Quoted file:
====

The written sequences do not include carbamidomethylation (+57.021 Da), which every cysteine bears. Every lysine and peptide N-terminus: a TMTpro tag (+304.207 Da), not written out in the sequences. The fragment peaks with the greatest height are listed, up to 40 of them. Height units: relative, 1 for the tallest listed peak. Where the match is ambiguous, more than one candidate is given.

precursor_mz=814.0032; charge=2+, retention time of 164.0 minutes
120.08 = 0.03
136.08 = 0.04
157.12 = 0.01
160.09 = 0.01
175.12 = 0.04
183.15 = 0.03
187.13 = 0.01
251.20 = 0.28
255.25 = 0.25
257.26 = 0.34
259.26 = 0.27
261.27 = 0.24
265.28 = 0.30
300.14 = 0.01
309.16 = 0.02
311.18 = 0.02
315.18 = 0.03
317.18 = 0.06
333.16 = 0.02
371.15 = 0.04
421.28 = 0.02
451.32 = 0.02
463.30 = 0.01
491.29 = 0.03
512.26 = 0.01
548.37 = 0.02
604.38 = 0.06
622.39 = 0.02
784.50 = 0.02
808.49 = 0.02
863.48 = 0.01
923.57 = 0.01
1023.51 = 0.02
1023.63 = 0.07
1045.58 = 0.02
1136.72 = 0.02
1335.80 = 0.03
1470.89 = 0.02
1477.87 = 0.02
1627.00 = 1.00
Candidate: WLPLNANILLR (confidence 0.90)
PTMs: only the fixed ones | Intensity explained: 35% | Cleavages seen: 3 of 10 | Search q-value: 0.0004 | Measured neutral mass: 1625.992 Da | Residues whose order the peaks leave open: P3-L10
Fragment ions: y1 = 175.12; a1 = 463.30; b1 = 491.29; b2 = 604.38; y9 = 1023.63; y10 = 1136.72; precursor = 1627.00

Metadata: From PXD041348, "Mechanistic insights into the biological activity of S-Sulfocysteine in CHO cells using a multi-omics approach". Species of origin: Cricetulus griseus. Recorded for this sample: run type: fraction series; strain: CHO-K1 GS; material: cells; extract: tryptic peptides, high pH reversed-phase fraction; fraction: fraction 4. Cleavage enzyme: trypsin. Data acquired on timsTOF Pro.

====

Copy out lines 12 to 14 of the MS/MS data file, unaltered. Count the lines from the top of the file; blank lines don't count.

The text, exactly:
257.26 = 0.34
259.26 = 0.27
261.27 = 0.24